Performers have rights even if they don’t own the copyright in a recording…
Performers often do not own the copyright in the recordings on which they appear. They might not even have a relationship with the copyright owner that allows them to share in any money the copyright generates.
The main artists on a recording may do a deal with a record label which makes the label the copyright owner. The artists get investment and a whole load of services from the label and – in return – the labels gets the copyrights. The artist would usually be due a cut of any money generated from the copyright under that deal, though what share they get would be set out in the contract and the label might be able to recoup some of its costs out of future income.
But even if the main artist retains ownership of the sound recording copyright, any session musicians who also appear on the recording will not usually share in the copyright. Session musicians don’t usually share in future income either, instead receiving a one-off fee for their time in the studio.
However, performers also have a set of rights in law that co-exist with the actual copyright.
First, whenever anyone makes a recording of someone else’s performance, they must get that performer’s approval. They need the performer’s permission to make the recording itself (ie to “fix” the performance) and also to exploit the resulting copyright in a number of ways. That means there are six approvals that are needed in total…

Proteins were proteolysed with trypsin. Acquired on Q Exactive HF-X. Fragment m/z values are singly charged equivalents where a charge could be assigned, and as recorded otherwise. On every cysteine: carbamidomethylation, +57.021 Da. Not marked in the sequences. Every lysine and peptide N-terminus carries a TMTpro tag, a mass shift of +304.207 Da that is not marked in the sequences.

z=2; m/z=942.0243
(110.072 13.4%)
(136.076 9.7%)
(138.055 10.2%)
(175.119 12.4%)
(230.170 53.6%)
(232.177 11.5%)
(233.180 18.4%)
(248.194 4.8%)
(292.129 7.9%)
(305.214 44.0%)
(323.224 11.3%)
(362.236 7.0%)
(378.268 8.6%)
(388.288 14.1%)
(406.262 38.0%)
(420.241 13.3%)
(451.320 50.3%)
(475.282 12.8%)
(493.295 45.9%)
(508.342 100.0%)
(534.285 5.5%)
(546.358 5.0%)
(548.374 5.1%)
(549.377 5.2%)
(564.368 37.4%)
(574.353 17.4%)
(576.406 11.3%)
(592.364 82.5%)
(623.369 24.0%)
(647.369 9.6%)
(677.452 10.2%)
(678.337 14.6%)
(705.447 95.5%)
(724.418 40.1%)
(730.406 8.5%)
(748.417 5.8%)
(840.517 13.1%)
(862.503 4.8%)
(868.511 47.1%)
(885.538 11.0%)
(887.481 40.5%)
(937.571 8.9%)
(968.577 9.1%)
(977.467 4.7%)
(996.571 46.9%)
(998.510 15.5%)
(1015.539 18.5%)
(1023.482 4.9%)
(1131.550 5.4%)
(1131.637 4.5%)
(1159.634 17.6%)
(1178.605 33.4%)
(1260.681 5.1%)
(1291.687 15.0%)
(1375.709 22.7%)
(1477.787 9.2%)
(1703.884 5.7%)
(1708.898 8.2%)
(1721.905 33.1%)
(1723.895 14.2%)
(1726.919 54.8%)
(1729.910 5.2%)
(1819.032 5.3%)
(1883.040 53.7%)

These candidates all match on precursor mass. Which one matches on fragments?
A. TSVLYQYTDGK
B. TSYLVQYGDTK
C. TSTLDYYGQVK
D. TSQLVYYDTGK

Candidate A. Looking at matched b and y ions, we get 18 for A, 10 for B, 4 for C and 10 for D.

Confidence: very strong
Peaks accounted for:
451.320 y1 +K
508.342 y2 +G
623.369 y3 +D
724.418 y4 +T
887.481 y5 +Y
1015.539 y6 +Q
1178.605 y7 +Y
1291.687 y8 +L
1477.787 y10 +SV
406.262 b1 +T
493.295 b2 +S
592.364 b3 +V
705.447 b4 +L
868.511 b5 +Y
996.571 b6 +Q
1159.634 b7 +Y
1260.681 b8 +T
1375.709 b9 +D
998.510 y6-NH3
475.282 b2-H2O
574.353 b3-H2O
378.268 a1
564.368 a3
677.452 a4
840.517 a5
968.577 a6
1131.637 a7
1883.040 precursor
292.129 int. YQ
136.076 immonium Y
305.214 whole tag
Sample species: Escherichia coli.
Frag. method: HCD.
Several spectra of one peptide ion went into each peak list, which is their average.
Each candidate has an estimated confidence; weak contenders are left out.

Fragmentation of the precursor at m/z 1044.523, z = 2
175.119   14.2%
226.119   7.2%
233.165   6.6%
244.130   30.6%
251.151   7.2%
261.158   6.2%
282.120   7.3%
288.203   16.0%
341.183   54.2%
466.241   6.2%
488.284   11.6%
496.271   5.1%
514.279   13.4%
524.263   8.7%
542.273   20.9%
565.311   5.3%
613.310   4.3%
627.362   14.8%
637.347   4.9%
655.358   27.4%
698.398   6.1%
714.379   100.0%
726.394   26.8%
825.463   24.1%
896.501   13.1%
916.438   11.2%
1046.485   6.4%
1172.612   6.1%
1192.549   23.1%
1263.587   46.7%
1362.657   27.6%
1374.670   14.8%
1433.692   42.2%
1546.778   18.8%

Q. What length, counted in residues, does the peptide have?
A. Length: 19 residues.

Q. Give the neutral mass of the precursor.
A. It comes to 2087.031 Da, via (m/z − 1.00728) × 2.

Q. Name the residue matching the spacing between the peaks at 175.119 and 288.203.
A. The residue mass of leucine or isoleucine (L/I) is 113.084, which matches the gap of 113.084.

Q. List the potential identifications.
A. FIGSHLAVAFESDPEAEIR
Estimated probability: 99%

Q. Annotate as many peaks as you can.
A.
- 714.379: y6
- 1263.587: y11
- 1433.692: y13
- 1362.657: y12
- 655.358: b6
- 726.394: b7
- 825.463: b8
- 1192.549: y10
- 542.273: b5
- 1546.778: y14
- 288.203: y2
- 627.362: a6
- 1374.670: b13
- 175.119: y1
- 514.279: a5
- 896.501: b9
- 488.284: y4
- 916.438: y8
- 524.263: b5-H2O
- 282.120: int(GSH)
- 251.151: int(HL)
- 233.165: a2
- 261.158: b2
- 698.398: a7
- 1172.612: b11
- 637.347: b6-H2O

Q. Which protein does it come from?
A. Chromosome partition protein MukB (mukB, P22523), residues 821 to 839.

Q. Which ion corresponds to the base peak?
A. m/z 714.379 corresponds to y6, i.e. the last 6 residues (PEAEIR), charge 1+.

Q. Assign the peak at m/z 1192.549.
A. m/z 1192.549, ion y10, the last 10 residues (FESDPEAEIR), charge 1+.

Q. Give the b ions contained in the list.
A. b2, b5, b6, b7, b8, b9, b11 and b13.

LIVE BROADCAST APPROVAL
MAKING AVAILABLE APPROVAL
For session musicians, there is an industry standard agreement put together by the Musicians’ Union and record label trade body the BPI that provides these approvals. Under that agreement the performer retains some rights regarding certain future exploitation of any recording – mainly when it is synchronised or used as a backing track – in which circumstances the MU can collect additional royalties for the performer.
Second, any performer that appears on a sound recording has a right to equitable remuneration whenever the performance or communication controls of the sound recording copyright are exploited. So that’s what the record industry often refers to as the neighbouring rights.
That covers things like radio, TV and when recorded music gets played in public spaces likes pubs, clubs, shops, cafes etc. In all these scenarios the performers as well as the copyright owners have a right to payment.
Performer ER is managed by the collective licensing system. As it happens, royalties paid by radio, TV and pubs/clubs/shops/cafes/etc are already going through the collective licensing system, so that simplifies everything for everybody!
It means that performers as well as copyright owners need to join PPL and – whenever a new record is released – PPL needs to be told who appears on the record as well as who owns the copyright. This includes the main artist whose name the track is released under but also all and any session musicians who appear.
Performer rights are set out in Section 182-182D of the Copyright Designs & Patents Act.
Here’s what the act says about the performer’s right to equitable remuneration:
“Where a commercially published sound recording of the whole or any substantial part of a qualifying performance – (a) is played in public or (b) is communicated to the public … the performer is entitled to equitable remuneration from the owner of the copyright in the sound recording”.
The Act doesn’t actually define equitable remuneration, so this is worked out by the music industry. Basically PPL income is split 50/50 between copyright owner and performers.
Of that allocated to performers, approximately two thirds goes to the main artist and a third to session musicians – although there are some extra complexities here. These rules are managed by PPL.